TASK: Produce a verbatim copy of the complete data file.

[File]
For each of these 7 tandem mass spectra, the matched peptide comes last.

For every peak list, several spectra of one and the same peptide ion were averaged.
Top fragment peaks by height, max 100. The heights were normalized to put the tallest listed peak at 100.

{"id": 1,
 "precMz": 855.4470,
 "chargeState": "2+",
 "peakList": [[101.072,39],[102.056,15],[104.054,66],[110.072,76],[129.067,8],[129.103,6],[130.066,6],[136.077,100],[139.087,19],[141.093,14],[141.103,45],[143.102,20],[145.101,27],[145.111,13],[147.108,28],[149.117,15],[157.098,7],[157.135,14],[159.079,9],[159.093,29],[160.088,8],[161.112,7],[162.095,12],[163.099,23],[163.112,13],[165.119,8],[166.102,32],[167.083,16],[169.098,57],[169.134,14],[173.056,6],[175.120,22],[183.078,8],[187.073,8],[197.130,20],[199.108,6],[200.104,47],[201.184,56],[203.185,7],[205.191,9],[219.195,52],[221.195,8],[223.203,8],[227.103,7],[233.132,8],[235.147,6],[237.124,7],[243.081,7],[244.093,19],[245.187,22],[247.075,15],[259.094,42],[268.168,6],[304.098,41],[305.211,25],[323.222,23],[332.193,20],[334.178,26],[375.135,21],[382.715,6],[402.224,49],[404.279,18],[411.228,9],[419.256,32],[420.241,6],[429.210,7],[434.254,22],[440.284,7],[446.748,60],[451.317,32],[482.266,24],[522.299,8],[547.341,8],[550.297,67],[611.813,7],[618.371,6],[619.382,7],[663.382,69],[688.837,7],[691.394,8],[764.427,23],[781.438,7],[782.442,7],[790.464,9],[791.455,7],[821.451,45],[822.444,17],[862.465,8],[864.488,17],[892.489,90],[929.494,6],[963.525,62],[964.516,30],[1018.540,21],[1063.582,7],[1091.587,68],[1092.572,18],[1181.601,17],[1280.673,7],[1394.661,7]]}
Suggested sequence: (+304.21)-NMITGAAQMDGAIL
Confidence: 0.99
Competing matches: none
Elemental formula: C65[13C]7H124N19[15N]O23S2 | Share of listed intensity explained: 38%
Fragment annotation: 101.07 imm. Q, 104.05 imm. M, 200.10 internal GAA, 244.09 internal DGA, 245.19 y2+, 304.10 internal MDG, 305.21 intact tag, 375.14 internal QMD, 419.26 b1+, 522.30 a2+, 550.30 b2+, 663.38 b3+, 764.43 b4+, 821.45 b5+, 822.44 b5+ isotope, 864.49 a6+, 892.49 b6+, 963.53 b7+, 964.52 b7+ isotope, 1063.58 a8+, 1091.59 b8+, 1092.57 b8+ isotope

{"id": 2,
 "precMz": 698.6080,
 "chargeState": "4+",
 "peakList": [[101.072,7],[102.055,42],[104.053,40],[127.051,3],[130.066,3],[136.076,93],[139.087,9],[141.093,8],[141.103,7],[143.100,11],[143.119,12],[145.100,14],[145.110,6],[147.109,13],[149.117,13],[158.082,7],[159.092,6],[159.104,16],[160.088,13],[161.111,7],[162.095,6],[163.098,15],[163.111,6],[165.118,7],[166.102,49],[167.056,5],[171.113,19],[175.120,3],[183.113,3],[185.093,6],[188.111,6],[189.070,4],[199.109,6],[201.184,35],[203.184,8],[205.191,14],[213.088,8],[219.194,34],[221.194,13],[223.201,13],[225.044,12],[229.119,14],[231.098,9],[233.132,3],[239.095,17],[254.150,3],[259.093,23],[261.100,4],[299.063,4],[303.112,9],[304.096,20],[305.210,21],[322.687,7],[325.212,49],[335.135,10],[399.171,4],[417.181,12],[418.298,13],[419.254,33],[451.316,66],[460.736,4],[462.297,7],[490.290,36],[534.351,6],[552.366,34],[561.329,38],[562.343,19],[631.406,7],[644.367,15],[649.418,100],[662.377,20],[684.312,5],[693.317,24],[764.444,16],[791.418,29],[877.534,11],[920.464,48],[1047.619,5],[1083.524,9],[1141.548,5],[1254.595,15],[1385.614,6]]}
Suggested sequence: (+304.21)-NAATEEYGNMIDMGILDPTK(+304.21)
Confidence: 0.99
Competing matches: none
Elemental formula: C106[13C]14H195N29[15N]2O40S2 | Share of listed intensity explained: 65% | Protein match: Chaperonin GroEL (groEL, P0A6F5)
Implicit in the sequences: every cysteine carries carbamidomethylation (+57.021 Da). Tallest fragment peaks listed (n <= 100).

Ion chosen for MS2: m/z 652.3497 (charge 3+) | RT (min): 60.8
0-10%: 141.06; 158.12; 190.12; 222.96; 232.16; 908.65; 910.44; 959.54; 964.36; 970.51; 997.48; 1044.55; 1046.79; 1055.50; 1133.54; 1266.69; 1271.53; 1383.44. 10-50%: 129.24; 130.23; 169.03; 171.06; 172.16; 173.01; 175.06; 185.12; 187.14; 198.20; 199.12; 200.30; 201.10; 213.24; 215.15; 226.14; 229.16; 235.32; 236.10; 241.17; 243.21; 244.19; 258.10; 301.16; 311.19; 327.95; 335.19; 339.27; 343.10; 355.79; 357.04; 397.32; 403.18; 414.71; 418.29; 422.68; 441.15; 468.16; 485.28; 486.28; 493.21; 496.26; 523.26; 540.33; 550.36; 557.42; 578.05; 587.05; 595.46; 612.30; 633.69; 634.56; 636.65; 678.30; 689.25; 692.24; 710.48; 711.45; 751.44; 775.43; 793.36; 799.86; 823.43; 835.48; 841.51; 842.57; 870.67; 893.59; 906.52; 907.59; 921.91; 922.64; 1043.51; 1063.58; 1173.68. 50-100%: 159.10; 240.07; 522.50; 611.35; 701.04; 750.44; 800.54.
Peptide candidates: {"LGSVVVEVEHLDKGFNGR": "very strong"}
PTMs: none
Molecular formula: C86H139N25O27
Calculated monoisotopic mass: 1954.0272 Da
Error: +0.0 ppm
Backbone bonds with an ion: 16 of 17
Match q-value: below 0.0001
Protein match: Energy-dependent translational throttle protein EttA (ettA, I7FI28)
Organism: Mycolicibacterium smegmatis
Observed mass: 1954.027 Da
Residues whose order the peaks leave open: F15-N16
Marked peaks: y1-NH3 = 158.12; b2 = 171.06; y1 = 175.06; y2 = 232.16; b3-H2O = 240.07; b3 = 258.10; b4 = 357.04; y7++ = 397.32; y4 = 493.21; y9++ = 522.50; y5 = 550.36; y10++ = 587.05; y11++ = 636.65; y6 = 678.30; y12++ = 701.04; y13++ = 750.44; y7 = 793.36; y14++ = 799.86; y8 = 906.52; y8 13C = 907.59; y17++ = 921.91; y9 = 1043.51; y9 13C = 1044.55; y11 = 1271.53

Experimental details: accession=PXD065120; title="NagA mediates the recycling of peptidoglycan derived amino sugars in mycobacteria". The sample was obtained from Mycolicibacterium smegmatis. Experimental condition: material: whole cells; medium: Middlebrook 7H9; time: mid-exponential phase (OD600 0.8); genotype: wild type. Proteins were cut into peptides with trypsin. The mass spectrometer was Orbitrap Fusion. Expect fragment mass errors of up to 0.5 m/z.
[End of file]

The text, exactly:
For each of these 7 tandem mass spectra, the matched peptide comes last.

For every peak list, several spectra of one and the same peptide ion were averaged.
Top fragment peaks by height, max 100. The heights were normalized to put the tallest listed peak at 100.

{"id": 1,
 "precMz": 855.4470,
 "chargeState": "2+",
 "peakList": [[101.072,39],[102.056,15],[104.054,66],[110.072,76],[129.067,8],[129.103,6],[130.066,6],[136.077,100],[139.087,19],[141.093,14],[141.103,45],[143.102,20],[145.101,27],[145.111,13],[147.108,28],[149.117,15],[157.098,7],[157.135,14],[159.079,9],[159.093,29],[160.088,8],[161.112,7],[162.095,12],[163.099,23],[163.112,13],[165.119,8],[166.102,32],[167.083,16],[169.098,57],[169.134,14],[173.056,6],[175.120,22],[183.078,8],[187.073,8],[197.130,20],[199.108,6],[200.104,47],[201.184,56],[203.185,7],[205.191,9],[219.195,52],[221.195,8],[223.203,8],[227.103,7],[233.132,8],[235.147,6],[237.124,7],[243.081,7],[244.093,19],[245.187,22],[247.075,15],[259.094,42],[268.168,6],[304.098,41],[305.211,25],[323.222,23],[332.193,20],[334.178,26],[375.135,21],[382.715,6],[402.224,49],[404.279,18],[411.228,9],[419.256,32],[420.241,6],[429.210,7],[434.254,22],[440.284,7],[446.748,60],[451.317,32],[482.266,24],[522.299,8],[547.341,8],[550.297,67],[611.813,7],[618.371,6],[619.382,7],[663.382,69],[688.837,7],[691.394,8],[764.427,23],[781.438,7],[782.442,7],[790.464,9],[791.455,7],[821.451,45],[822.444,17],[862.465,8],[864.488,17],[892.489,90],[929.494,6],[963.525,62],[964.516,30],[1018.540,21],[1063.582,7],[1091.587,68],[1092.572,18],[1181.601,17],[1280.673,7],[1394.661,7]]}
Suggested sequence: (+304.21)-NMITGAAQMDGAIL
Confidence: 0.99
Competing matches: none
Elemental formula: C65[13C]7H124N19[15N]O23S2 | Share of listed intensity explained: 38%
Fragment annotation: 101.07 imm. Q, 104.05 imm. M, 200.10 internal GAA, 244.09 internal DGA, 245.19 y2+, 304.10 internal MDG, 305.21 intact tag, 375.14 internal QMD, 419.26 b1+, 522.30 a2+, 550.30 b2+, 663.38 b3+, 764.43 b4+, 821.45 b5+, 822.44 b5+ isotope, 864.49 a6+, 892.49 b6+, 963.53 b7+, 964.52 b7+ isotope, 1063.58 a8+, 1091.59 b8+, 1092.57 b8+ isotope

{"id": 2,
 "precMz": 698.6080,
 "chargeState": "4+",
 "peakList": [[101.072,7],[102.055,42],[104.053,40],[127.051,3],[130.066,3],[136.076,93],[139.087,9],[141.093,8],[141.103,7],[143.100,11],[143.119,12],[145.100,14],[145.110,6],[147.109,13],[149.117,13],[158.082,7],[159.092,6],[159.104,16],[160.088,13],[161.111,7],[162.095,6],[163.098,15],[163.111,6],[165.118,7],[166.102,49],[167.056,5],[171.113,19],[175.120,3],[183.113,3],[185.093,6],[188.111,6],[189.070,4],[199.109,6],[201.184,35],[203.184,8],[205.191,14],[213.088,8],[219.194,34],[221.194,13],[223.201,13],[225.044,12],[229.119,14],[231.098,9],[233.132,3],[239.095,17],[254.150,3],[259.093,23],[261.100,4],[299.063,4],[303.112,9],[304.096,20],[305.210,21],[322.687,7],[325.212,49],[335.135,10],[399.171,4],[417.181,12],[418.298,13],[419.254,33],[451.316,66],[460.736,4],[462.297,7],[490.290,36],[534.351,6],[552.366,34],[561.329,38],[562.343,19],[631.406,7],[644.367,15],[649.418,100],[662.377,20],[684.312,5],[693.317,24],[764.444,16],[791.418,29],[877.534,11],[920.464,48],[1047.619,5],[1083.524,9],[1141.548,5],[1254.595,15],[1385.614,6]]}
Suggested sequence: (+304.21)-NAATEEYGNMIDMGILDPTK(+304.21)
Confidence: 0.99
Competing matches: none
Elemental formula: C106[13C]14H195N29[15N]2O40S2 | Share of listed intensity explained: 65% | Protein match: Chaperonin GroEL (groEL, P0A6F5)
Implicit in the sequences: every cysteine carries carbamidomethylation (+57.021 Da). Tallest fragment peaks listed (n <= 100).

Ion chosen for MS2: m/z 652.3497 (charge 3+) | RT (min): 60.8
0-10%: 141.06; 158.12; 190.12; 222.96; 232.16; 908.65; 910.44; 959.54; 964.36; 970.51; 997.48; 1044.55; 1046.79; 1055.50; 1133.54; 1266.69; 1271.53; 1383.44. 10-50%: 129.24; 130.23; 169.03; 171.06; 172.16; 173.01; 175.06; 185.12; 187.14; 198.20; 199.12; 200.30; 201.10; 213.24; 215.15; 226.14; 229.16; 235.32; 236.10; 241.17; 243.21; 244.19; 258.10; 301.16; 311.19; 327.95; 335.19; 339.27; 343.10; 355.79; 357.04; 397.32; 403.18; 414.71; 418.29; 422.68; 441.15; 468.16; 485.28; 486.28; 493.21; 496.26; 523.26; 540.33; 550.36; 557.42; 578.05; 587.05; 595.46; 612.30; 633.69; 634.56; 636.65; 678.30; 689.25; 692.24; 710.48; 711.45; 751.44; 775.43; 793.36; 799.86; 823.43; 835.48; 841.51; 842.57; 870.67; 893.59; 906.52; 907.59; 921.91; 922.64; 1043.51; 1063.58; 1173.68. 50-100%: 159.10; 240.07; 522.50; 611.35; 701.04; 750.44; 800.54.
Peptide candidates: {"LGSVVVEVEHLDKGFNGR": "very strong"}
PTMs: none
Molecular formula: C86H139N25O27
Calculated monoisotopic mass: 1954.0272 Da
Error: +0.0 ppm
Backbone bonds with an ion: 16 of 17
Match q-value: below 0.0001
Protein match: Energy-dependent translational throttle protein EttA (ettA, I7FI28)
Organism: Mycolicibacterium smegmatis
Observed mass: 1954.027 Da
Residues whose order the peaks leave open: F15-N16
Marked peaks: y1-NH3 = 158.12; b2 = 171.06; y1 = 175.06; y2 = 232.16; b3-H2O = 240.07; b3 = 258.10; b4 = 357.04; y7++ = 397.32; y4 = 493.21; y9++ = 522.50; y5 = 550.36; y10++ = 587.05; y11++ = 636.65; y6 = 678.30; y12++ = 701.04; y13++ = 750.44; y7 = 793.36; y14++ = 799.86; y8 = 906.52; y8 13C = 907.59; y17++ = 921.91; y9 = 1043.51; y9 13C = 1044.55; y11 = 1271.53

Experimental details: accession=PXD065120; title="NagA mediates the recycling of peptidoglycan derived amino sugars in mycobacteria". The sample was obtained from Mycolicibacterium smegmatis. Experimental condition: material: whole cells; medium: Middlebrook 7H9; time: mid-exponential phase (OD600 0.8); genotype: wild type. Proteins were cut into peptides with trypsin. The mass spectrometer was Orbitrap Fusion. Expect fragment mass errors of up to 0.5 m/z.